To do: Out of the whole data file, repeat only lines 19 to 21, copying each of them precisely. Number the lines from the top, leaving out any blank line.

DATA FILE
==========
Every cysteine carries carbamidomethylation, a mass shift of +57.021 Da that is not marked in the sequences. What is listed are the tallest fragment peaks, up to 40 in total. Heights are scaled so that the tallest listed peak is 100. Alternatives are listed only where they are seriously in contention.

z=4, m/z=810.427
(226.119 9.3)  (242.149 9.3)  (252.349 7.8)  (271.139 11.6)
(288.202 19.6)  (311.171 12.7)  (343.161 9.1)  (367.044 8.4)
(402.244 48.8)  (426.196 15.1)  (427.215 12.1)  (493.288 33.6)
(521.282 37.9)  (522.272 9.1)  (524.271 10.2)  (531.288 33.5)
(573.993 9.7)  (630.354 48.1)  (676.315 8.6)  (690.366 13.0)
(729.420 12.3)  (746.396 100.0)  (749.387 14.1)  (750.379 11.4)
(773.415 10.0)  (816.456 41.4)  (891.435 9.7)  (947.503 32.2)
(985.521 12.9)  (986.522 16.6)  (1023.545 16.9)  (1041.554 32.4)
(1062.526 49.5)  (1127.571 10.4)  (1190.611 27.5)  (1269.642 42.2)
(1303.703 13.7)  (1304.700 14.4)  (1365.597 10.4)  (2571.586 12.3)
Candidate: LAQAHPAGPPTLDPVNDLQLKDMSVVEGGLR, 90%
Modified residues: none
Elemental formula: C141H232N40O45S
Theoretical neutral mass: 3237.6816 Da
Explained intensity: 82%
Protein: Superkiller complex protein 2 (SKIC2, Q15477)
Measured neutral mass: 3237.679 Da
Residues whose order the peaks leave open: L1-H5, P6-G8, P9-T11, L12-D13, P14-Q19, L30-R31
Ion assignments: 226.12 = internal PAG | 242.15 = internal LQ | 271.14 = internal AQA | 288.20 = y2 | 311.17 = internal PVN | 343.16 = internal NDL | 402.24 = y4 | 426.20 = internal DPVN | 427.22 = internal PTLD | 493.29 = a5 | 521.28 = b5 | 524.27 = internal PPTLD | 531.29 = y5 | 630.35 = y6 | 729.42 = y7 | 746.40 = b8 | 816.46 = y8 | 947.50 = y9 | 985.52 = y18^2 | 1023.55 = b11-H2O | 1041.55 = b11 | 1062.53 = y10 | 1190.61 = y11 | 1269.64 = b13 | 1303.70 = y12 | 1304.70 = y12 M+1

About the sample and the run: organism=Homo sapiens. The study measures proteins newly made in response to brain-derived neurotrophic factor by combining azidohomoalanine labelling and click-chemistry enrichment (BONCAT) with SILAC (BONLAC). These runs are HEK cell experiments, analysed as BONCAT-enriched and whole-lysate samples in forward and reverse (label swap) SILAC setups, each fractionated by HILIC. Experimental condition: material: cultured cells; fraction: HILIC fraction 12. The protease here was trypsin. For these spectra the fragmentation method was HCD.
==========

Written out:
Measured neutral mass: 3237.679 Da
Residues whose order the peaks leave open: L1-H5, P6-G8, P9-T11, L12-D13, P14-Q19, L30-R31
Ion assignments: 226.12 = internal PAG | 242.15 = internal LQ | 271.14 = internal AQA | 288.20 = y2 | 311.17 = internal PVN | 343.16 = internal NDL | 402.24 = y4 | 426.20 = internal DPVN | 427.22 = internal PTLD | 493.29 = a5 | 521.28 = b5 | 524.27 = internal PPTLD | 531.29 = y5 | 630.35 = y6 | 729.42 = y7 | 746.40 = b8 | 816.46 = y8 | 947.50 = y9 | 985.52 = y18^2 | 1023.55 = b11-H2O | 1041.55 = b11 | 1062.53 = y10 | 1190.61 = y11 | 1269.64 = b13 | 1303.70 = y12 | 1304.70 = y12 M+1